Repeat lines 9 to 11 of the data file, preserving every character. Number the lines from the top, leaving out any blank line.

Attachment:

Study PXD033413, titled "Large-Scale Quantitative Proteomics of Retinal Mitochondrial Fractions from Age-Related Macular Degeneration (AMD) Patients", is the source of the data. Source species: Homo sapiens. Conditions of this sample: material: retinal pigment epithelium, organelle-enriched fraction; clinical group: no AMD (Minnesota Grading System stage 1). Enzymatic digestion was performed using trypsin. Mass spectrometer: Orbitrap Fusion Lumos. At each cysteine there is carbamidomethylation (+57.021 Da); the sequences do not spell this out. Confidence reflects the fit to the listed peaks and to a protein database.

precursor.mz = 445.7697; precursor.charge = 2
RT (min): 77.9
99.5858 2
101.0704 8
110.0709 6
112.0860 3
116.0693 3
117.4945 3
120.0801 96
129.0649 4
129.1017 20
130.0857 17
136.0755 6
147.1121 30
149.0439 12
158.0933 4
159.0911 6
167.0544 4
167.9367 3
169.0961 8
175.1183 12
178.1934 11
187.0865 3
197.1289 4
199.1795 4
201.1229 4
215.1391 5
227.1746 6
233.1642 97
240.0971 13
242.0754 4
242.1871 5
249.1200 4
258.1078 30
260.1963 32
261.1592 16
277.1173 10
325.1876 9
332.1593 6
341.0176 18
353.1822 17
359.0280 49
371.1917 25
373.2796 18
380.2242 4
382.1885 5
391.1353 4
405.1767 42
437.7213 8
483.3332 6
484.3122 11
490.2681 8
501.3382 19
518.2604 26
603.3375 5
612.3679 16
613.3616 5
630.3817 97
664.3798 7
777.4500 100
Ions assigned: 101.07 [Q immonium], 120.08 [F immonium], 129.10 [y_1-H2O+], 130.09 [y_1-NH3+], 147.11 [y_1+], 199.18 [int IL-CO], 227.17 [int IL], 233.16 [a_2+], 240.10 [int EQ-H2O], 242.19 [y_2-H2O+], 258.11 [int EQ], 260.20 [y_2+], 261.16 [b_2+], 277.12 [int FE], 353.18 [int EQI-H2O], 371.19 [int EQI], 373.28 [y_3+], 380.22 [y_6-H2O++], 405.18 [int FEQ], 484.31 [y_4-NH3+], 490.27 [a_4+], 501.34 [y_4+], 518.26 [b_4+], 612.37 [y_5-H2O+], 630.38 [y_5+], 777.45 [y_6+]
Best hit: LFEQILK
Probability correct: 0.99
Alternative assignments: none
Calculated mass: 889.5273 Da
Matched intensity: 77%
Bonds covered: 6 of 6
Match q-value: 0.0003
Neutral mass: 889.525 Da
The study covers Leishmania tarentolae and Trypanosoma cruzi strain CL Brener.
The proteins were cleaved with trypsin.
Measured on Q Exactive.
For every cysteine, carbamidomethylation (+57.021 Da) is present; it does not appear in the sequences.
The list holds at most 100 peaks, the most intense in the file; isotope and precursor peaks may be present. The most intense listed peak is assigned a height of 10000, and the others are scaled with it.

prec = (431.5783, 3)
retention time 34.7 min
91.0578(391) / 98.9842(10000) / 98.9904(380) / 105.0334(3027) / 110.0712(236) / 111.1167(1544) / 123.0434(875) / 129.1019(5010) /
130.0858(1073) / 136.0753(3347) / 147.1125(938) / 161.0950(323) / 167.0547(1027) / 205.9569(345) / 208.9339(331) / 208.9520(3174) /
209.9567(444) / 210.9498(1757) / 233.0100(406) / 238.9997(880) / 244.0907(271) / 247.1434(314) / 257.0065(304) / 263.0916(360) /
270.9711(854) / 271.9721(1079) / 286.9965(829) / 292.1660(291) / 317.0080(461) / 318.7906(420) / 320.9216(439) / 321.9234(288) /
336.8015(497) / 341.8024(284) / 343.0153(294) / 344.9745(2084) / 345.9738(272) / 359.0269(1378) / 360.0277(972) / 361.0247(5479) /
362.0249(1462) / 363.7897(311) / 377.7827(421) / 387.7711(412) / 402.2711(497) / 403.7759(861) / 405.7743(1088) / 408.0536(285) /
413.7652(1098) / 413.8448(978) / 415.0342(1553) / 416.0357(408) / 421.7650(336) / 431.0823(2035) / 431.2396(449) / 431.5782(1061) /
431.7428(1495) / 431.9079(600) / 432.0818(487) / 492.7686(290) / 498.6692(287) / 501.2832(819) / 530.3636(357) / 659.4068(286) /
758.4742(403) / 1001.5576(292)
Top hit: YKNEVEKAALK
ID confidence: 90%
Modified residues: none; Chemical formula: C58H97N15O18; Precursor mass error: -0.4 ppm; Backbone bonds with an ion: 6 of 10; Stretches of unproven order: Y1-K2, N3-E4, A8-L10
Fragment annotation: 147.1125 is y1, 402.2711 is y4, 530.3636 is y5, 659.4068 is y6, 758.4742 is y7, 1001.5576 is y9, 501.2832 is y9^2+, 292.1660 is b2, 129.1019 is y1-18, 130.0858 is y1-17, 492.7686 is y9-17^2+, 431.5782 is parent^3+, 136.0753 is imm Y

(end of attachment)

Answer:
117.4945 3
120.0801 96
129.0649 4